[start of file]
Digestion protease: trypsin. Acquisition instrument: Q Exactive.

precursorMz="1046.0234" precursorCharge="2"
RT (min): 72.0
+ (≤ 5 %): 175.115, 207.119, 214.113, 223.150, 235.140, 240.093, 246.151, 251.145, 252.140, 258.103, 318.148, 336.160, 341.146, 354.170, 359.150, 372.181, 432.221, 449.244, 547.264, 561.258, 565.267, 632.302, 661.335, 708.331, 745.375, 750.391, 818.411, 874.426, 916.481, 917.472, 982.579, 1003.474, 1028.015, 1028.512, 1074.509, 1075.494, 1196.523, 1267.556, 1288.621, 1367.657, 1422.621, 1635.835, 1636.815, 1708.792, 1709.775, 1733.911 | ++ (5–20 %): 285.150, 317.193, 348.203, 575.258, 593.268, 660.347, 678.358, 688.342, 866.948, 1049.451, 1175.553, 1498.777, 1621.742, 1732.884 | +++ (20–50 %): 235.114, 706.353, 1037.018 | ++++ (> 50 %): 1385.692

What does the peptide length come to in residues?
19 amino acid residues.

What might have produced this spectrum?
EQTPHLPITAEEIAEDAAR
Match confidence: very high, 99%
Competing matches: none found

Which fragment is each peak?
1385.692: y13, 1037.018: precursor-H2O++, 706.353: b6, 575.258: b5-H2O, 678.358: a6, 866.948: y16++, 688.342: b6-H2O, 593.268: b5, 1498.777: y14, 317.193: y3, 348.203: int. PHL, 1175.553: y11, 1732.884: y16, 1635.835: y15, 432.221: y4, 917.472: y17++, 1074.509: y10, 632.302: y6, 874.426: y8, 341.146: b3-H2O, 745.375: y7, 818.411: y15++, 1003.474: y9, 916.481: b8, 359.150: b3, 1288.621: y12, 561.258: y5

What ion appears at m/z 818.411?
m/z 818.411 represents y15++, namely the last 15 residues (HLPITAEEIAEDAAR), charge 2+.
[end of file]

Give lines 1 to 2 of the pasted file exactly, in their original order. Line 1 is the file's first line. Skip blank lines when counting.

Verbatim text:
Digestion protease: trypsin. Acquisition instrument: Q Exactive.

precursorMz="1046.0234" precursorCharge="2"